Sao Paulo State University: Education, research and development services and activities in 23 cities throughout São Paulo State, Brazil Unesp was created in 1976. It has consolidated a project joining scientific, technological, economic, cultural and social development committed to democratic principles and clearly conscious of its status of a governmental institution, inserted and highly active in Brazilian society. Unesp´s actions are focused in nearly every field of experimental and theoretical sciences such as: engineering, health, communication, humanities, social sciences and arts, among others.
Mário de Andrade Public Library: It is the largest public library in São Paulo. Founded in 1925, with a donation of holdings by the library of the city’s Câmara Municipal, it became one of the most important cultural institutions in Brazil, as well as one of the leading research libraries in the country. It is named in honor of Mário de Andrade, one of the founders of Brazilian modernism.
Brazilian Federation of Library Associations: FEBAB was founded in 1959, it consists of member organizations – associations of librarians and information scientists, affiliated institutions and bodies.
Federal University of Sao Paulo Central Library: Until 2005, UNIFESP was exclusively for Health Sciences, but after that year the university became multisubject due to Brazilian Federal Government’s University Reform Program (REUNI). Now, the university has six campuses, the oldest in Vila Clementino, in São Paulo (Health) and four more in Guarulhos (Humanities area), Diadema (Science, Engineering and related), Santos (Health), São José dos Campos (computational area) and Osasco (Business and related).
Federal University of Rio de Janeiro Libraries: In 1983, the university implanted the System of Libraries and Information (SiBI), through which students and staff enjoy easy and speedy access to the entire collection of its forty-three libraries. General (i.e. non-affiliated to the institution) digital access to UFRJ’s libraries is made through the Minerva Base, a database that, much like the SiBI, gathers all university libraries into a single website.
Pontifical Catholic University in Rio: PUC-Rio is a major private and non-profit Catholic university. It is maintained by the Catholic Archdiocese of Rio de Janeiro and the Society of Jesus.
Rio de Janeiro State University: UERJ was created in 1950 and has, since then, grown and established itself as one of the main higher education institutions in Brazil. Several areas of knowledge are covered by 97 undergraduate courses, 346 research groups, almost 500 extension projects and artisticcultural activities, which put together teachers, administrative workers, students and the neighborhood community.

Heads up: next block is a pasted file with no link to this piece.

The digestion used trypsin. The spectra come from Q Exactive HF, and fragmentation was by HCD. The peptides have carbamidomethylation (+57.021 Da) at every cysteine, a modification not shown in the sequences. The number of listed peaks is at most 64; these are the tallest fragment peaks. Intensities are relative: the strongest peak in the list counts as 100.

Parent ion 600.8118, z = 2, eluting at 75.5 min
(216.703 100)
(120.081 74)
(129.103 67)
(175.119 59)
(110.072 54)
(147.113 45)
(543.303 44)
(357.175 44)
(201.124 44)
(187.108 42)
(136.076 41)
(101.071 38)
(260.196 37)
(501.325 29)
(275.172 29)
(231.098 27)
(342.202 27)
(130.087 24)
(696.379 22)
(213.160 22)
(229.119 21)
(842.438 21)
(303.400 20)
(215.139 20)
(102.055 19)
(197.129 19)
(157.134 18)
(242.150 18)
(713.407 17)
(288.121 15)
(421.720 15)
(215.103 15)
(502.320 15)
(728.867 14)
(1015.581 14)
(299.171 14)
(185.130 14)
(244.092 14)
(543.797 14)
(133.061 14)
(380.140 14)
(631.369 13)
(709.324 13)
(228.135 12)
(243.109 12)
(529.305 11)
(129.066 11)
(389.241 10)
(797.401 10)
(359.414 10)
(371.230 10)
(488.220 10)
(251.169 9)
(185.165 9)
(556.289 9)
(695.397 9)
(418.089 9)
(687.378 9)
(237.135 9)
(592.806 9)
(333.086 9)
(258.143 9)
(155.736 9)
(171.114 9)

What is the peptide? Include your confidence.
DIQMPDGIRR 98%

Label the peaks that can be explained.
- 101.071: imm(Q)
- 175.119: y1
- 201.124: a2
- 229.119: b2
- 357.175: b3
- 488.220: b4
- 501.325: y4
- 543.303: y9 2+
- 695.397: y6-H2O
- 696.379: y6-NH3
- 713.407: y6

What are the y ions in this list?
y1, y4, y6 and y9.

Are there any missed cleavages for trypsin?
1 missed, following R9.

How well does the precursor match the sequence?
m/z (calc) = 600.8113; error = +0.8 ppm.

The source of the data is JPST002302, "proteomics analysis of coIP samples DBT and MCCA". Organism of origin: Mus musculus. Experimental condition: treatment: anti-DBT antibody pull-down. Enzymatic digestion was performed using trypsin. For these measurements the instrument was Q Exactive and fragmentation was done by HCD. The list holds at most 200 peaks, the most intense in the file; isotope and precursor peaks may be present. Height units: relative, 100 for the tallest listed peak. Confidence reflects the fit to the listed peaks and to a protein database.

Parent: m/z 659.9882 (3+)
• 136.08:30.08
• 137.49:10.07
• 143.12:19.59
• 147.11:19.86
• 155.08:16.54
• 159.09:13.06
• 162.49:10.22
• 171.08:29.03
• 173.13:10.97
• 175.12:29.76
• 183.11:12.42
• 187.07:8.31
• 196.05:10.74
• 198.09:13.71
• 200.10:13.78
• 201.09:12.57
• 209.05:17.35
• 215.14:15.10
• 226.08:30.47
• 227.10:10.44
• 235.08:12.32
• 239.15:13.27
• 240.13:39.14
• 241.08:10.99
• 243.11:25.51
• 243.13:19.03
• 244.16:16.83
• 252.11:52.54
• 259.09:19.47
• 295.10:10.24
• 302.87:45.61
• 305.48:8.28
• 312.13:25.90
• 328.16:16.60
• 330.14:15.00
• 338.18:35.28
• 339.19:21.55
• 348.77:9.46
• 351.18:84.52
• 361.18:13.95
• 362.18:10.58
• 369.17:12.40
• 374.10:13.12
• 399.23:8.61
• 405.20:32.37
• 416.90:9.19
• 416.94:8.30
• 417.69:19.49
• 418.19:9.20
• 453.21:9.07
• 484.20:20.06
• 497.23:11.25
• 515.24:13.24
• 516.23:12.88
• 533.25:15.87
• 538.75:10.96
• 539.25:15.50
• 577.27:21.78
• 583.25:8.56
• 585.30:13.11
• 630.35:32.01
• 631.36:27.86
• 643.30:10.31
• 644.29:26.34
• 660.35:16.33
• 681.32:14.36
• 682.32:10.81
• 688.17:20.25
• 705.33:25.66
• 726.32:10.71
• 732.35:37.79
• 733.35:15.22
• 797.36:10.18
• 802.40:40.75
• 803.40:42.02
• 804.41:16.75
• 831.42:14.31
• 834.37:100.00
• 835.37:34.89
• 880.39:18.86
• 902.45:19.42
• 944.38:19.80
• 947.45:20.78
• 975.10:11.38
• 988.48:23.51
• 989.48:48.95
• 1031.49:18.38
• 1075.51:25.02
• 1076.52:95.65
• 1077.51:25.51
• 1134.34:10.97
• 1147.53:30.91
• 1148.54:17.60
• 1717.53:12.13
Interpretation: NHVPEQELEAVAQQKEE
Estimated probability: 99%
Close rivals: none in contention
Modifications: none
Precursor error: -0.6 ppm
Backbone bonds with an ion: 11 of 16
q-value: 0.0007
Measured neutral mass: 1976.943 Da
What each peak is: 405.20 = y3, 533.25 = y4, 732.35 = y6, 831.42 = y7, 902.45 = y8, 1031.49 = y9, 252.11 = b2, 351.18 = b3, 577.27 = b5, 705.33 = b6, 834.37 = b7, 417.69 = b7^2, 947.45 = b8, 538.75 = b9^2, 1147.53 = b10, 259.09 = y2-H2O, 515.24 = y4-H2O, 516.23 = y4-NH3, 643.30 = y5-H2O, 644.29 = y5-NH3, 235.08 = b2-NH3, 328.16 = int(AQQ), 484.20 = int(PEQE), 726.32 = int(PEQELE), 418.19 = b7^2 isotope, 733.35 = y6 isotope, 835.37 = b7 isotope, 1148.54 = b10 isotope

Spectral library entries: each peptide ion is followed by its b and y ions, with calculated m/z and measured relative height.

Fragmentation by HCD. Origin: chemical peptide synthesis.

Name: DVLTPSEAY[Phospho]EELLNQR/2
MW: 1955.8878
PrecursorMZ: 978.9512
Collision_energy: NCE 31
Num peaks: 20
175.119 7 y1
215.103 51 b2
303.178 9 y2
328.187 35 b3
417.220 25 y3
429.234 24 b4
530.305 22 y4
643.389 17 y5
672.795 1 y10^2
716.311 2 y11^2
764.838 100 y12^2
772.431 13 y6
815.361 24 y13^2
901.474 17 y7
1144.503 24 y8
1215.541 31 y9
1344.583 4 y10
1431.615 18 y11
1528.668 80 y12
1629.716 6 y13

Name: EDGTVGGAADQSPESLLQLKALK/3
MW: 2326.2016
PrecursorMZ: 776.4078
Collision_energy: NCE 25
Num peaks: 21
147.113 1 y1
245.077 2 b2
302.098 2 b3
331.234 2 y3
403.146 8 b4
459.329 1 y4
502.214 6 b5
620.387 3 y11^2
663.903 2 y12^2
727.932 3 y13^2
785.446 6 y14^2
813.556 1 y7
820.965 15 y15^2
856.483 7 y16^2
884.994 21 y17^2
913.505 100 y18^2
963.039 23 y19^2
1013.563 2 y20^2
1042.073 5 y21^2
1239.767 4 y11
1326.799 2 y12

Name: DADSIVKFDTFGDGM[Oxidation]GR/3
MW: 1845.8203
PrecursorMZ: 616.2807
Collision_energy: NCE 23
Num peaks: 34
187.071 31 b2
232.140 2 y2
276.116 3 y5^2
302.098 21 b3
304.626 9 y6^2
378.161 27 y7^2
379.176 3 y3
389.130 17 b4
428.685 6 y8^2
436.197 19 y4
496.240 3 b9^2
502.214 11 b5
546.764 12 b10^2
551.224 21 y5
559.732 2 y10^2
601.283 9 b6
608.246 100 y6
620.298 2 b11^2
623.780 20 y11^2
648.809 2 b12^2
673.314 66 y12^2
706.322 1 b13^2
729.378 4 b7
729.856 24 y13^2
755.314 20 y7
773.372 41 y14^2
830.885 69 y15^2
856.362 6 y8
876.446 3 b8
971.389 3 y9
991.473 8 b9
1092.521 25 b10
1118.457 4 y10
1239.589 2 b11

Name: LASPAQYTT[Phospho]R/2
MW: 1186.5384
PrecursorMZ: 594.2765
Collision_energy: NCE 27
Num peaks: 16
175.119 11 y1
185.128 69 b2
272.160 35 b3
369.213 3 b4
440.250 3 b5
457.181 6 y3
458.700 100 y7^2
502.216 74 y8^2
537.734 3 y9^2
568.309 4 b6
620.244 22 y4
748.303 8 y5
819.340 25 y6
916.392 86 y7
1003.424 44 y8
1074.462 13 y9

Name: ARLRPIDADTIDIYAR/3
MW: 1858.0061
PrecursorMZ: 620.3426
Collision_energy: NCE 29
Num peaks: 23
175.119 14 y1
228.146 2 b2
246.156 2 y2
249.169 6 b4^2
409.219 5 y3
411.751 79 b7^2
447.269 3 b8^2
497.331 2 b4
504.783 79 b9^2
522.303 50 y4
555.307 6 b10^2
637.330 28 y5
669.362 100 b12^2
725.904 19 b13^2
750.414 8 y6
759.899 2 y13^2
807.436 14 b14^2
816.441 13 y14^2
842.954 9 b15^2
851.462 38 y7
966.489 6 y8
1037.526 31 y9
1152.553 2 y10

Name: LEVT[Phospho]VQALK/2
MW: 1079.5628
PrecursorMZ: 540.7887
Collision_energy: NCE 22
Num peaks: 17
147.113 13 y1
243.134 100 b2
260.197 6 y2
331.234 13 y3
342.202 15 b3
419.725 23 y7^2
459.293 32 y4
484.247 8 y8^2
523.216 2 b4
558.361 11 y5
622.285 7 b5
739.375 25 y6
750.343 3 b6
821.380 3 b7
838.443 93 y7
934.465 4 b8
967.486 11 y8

National Library of Brazil: The Biblioteca Nacional do Brasil is the depository of the bibliographic and documentary heritage of Brazil. It is located in Rio de Janeiro, at Cinelândia square.The largest library in Latin America and the 7th largest in the world, its collections include about 9 million items.
National Library of Brasilia: The National Library of Brasília occupies an area of 14,000 square metres (150,000 sq ft), consisting of reading and study rooms, auditorium and a collection of over 300,000 items.
University of Brasilia: UnB’s Central Library has the largest archive in midwestern Brazil and caters to the needs of the federal district and of researchers from across the nation.More than 260 research-groups work in more than 400 laboratories, investigating around 900 areas.
Luiz Viana Filho Academic Library: The Library of the Senate begins its story in May 18, 1826. It is among the first libraries arising at the time of the Brazilian Empire. The creation of the library was due to the Viscount of Cairo, who expressed the need to form a committee to create the Bookstore Senate.
Chamber of Deputies Library: The library integrates Pedro Aleixo Documentation and Information Centre of the Chamber of Deputies and has a collection of nearly 200,000 volumes, is one of the largest of Brasilia and the country’s own collection is specializing in Social Science with an emphasis in Law, Political Science , Economics and Public Administration. It features rich and valuable collection of rare books, totaling approximately 4700 volumes.
CAPES Portal de Periódicos: The Brazilian national electronic library consortium for science and technology was created in 2000 to make scientific knowledge more easily accessible in Brazil. It is a virtual library that aggregates high quality content, provided through publishers and international scientific associations.
It’s been hard to put aside time to think about this trip, but I’m now amazed at the opportunity as I review these destinations. I’m not the best photographer — why snap another picture when there are so many better ones online? — but some of my colleagues fall into the avid shutterbug category and I don’t mind writing, so I’m sure we’ll have great reports to share.
As we support our students in this last busy part of term, I know we’re also hoping that the ‘in like a lion’ days of March will soon give way to ‘out like a lamb’. It looks like things have melted down to the December ice storm layer now? Have a good weekend, and stay cozy.